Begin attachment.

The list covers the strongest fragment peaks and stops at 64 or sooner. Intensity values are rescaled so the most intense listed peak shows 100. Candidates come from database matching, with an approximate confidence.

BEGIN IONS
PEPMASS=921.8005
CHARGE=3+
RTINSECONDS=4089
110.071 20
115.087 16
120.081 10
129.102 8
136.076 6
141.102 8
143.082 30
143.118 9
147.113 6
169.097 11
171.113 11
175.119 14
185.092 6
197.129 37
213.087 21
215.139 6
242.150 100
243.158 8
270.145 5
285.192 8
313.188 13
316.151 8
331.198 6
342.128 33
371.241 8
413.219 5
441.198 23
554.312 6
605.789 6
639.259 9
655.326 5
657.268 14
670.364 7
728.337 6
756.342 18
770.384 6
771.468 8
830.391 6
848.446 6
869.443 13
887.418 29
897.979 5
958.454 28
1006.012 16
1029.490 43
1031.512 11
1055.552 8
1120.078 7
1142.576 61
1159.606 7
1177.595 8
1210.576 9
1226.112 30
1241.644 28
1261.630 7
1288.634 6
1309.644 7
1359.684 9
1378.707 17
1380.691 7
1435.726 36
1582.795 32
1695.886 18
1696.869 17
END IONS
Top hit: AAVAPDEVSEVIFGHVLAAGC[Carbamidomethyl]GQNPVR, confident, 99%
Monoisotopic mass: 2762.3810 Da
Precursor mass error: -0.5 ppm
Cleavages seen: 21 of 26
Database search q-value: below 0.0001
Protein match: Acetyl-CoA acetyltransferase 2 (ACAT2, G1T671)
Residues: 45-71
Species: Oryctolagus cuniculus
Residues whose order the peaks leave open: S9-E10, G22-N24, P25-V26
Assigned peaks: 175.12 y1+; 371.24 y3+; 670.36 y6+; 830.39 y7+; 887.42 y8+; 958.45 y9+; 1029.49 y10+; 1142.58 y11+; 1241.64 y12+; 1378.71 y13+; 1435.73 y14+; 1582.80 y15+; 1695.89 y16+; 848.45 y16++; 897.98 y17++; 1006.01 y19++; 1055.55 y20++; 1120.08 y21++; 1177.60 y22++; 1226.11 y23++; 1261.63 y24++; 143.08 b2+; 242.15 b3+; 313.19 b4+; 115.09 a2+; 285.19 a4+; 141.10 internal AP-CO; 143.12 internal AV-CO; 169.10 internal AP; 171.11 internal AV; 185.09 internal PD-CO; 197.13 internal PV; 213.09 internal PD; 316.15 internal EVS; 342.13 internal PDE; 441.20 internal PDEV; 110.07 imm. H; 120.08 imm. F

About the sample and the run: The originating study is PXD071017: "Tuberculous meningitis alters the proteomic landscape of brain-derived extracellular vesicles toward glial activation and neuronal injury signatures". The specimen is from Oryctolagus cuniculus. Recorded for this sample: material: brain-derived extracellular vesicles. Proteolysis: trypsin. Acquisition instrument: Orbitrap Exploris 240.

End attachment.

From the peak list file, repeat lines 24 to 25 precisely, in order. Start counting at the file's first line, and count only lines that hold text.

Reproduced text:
270.145 5
285.192 8